The ballet starts with an appropriate introduction, suggesting a Chinese setting with its pentatonic melodic material. A more ominous mood appears, suggesting the oppression to which the coolies, dock-workers are subjected, tyranny and suffering that will lead to their revolt. The dancing-girl Tao-Hoa enters, in a more lyrical atmosphere. The restaurant itself has a cosmopolitan clientele, represented in the various dances that follow, including a Boston Waltz and finally leading to the entrance of the Russian captain and the dance of his sailors. The love of the couple is established in Tao-Hoa's scene and variation, followed by a coolies' victory dance and a celebratory dance by the Russian sailors.
The second act is set in an opium den. Here there is a dance of Chinese women and an Adagio for the four goddesses of ancient times. Tao-Hoa dreams of the Buddha, of the fabulous phoenix of legend and of the ship of her beloved.
Reality returns with a Charleston and a dance in the restaurant, with preparations for the Chinese theatre, followed by an Umbre/1a Dance, a Puppet Dance, with xylophone, and a Chinese Acrobat Dance. The coolie uprising is plotted and in this the captain is only saved by the intervention of Tao-Hoa, allowing him to sail away with his men. In the aftermath Tao-Hoa is shot, to hand a red poppy to a little girl, as she dies. The flower, by its colour, symbo1izes communism, which will bring freedom to the oppressed, a sign of hope of abetter world, expressed in the well known Internationale, the Communist anthem.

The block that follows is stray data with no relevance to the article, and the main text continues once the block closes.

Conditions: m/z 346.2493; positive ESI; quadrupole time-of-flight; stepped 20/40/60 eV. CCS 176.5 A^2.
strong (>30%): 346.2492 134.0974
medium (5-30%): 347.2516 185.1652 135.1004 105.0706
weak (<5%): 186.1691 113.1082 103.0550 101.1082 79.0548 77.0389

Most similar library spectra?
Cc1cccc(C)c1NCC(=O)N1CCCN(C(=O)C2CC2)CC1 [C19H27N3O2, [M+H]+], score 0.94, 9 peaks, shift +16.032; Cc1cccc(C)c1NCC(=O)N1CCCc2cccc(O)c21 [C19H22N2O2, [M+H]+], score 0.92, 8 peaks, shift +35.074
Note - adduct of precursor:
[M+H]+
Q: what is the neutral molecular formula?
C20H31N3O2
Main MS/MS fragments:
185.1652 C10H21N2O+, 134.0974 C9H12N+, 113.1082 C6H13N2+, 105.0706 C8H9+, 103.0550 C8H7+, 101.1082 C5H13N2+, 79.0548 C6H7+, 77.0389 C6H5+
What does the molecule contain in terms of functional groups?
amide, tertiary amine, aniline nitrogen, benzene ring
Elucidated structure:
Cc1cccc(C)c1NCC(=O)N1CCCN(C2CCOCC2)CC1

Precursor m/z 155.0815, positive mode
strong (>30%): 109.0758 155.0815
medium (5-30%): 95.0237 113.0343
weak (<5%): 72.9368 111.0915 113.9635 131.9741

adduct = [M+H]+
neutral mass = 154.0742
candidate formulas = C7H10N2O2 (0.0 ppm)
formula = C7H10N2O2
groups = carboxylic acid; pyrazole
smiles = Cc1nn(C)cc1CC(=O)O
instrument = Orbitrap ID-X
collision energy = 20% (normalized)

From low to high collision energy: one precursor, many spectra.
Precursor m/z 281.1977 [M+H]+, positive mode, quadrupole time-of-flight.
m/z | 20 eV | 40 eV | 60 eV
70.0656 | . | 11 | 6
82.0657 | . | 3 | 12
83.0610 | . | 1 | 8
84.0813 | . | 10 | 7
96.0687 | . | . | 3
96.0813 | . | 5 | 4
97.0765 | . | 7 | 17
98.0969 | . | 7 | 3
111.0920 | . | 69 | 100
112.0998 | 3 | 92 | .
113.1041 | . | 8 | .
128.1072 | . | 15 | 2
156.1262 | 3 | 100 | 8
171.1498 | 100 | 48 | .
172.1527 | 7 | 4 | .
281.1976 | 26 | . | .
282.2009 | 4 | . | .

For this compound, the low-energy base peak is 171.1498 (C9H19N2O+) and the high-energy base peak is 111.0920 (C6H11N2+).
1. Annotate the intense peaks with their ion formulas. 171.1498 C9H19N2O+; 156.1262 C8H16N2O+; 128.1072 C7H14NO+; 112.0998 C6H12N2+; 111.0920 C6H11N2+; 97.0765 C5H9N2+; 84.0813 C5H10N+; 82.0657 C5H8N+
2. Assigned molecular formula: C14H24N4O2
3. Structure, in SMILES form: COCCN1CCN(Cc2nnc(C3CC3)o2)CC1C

The Red Poppy, its name changed to The Red Flower in 1957, was greeted with some acclaim at its first staging. It seemed innovative, with a clear and acceptable political message, fulfilling the aims of the Soviet cultural establishment. Musically the libretto presented the composer with a number of problems. While the oriental setting provided an exotic background, enabling Gliere to make use of characteristic pentatonic melodies, there were inevitable juxtapositions of other musical material, associated with colonial oppression or with the gallant Russian sailors and their captain. It might, therefore, be suggested that the work as a whole lacks something of the unity that might have been found in a more traditional ballet. Whatever reservations might be held about the score, Gliere certainly won lasting success with The Red Poppy, of which excerpts, such as the Russian Sailors' Dance, have become very familiar.